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Reconsidering Rājaśekhara : performance and courtly context in Viddhaśālabhañjikā Bellefleur, Timothy Earl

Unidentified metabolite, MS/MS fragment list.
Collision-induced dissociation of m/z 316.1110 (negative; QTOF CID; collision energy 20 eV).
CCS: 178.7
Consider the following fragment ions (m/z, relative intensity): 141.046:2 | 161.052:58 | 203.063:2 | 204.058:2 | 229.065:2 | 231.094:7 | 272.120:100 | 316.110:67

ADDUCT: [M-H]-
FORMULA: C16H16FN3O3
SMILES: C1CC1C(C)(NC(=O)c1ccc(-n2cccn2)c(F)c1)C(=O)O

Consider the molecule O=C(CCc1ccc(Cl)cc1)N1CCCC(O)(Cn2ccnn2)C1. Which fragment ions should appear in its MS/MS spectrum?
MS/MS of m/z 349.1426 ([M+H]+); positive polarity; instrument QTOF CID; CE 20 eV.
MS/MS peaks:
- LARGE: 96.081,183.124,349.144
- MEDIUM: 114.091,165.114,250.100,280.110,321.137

In this paper I discuss historical and contemporary approaches to the 10th century Sanskrit poet and playwright Rājaśekhara (most of which centre upon literary criticism) and propose an alternative approach to his work in which his plays might be examined in terms of their performance and courtly contexts. I then apply this analysis to his play Viddhaśālabhañjikā (The Hollow Statue). By analyzing the performance context focusing on the categories of body, space, and object, I argue that the text puts forward strong evidence for its own performativity, offers a diverse set of indications of how the play is to be staged, and contains a number of noteworthy and unique material characteristics. I then examine the courtly and historical context surrounding the play’s creation to offer suggestions about how its content may have been intended and received, as well as the significance of certain historical characters or events which seem to be embedded in the text. The result is that—rather than being a poorly-constructed, incomprehensible play full of inappropriate moments, depicting a Sanskrit dramatic form in decline—Viddhaśālabhañjikā is in fact quite a novel and complex work of Sanskrit drama that shows a conscious sensitivity to performance concerns and an acute awareness of its place in society.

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